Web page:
Today, we will travel back to the original seat of government for Rutherford County – the old town of Jefferson.
Ever wonder where the name ‘Jefferson Pike’ originated? Well, there was once a town, a thriving town, located at the confluence of the east and west forks of the Stones River. The town was named ‘Jefferson’.
When Jefferson was laid out in 1802 and 1803, it contained a public square and 102 town lots.
Why Jefferson? Why THIS location for the county seat of a brand new county?
Believe it or not, there was portage in Jefferson. Flat boats and keel boats could navigate all the way up to Jefferson from Nashville thus giving the farmers a port for their hogs, cattle, wheat, sorghum, tobacco, etc.
October, 1803 saw the creation of Rutherford County by the Tennessee General Assembly. Jefferson was the natural county seat – remember – there was no Murfreesboro in 1803…
Jefferson, as the seat of justice for the newly created Rutherford County, had a two-story courthouse built of brick and stone, Jefferson had a sheriff, a jail, six town commissioners. There was even a position of ‘overseer of streets’.
Jefferson was a bustling, prosperous town with docks and warehouses, stables, blacksmith shops, restaurants, hotels, stockades and taverns. Throughout the county court minutes for 1806, there are numerous cases of assault and battery, trespassing and other offenses associated with a frontier town.
The 1810 Census shows 107 inhabitants. Quite a large citizenry for a frontier town.
The Tennessee General Assembly created a permanent seat of justice for Rutherford County in 1811, in the newly created town of ‘Murfreesborough’. The choice of the new county seat was a culmination of a growing dissatisfaction with Jefferson as the county seat since Jefferson was nowhere NEAR the center of the County. You see, when Rutherford County was created in 1803, the county line stretched all the way to Alabama.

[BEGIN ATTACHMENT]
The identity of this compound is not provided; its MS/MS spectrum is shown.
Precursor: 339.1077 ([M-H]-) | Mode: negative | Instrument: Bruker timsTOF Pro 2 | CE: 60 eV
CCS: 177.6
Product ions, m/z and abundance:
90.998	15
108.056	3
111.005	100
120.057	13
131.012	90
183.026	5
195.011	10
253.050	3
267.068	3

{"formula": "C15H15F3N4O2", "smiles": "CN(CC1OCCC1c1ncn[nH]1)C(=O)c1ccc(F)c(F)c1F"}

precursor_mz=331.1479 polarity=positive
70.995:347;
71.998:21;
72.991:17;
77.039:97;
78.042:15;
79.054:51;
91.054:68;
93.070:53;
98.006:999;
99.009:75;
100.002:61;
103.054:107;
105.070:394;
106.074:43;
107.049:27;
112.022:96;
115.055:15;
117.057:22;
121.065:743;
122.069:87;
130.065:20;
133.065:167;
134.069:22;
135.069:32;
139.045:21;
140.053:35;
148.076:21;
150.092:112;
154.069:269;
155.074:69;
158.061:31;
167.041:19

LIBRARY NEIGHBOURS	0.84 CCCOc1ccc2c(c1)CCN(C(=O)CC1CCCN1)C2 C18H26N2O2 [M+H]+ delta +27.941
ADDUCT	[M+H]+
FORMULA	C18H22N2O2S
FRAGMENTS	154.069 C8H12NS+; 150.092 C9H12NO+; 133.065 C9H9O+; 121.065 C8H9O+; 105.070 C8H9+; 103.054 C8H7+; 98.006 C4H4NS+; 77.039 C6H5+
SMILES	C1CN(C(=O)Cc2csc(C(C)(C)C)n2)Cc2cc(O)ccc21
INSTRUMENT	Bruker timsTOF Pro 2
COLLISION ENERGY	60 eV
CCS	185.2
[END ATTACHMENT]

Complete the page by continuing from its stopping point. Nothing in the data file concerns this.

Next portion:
Another setback hit the town of Jefferson, for tradition holds that the waters of the Stones River began to diminish thus boats coming up the river, bringing trade and commerce to Jefferson, could no longer navigate the river year round.
Authorized by the Flood Control Act of 1938, construction of the Percy Priest Dam was begun in 1963. The impounded waters were expected to cover most of the site of the town, perhaps only leaving a small island. Thus beginning in 1966, all the buildings and homes in Jefferson were moved or razed.
But the waters of Percy Priest Reservoir never fully covered the town; it is still possible to visit the site of ‘Old Jefferson’. In fact, the volunteers of the Rutherford County Historical Society give special tours of Old Jefferson from late fall till early spring.
Want to see some very cool pics of the old town of Jefferson? Visit www.rutherfordtnhistory.org and follow the link located at the top of the site.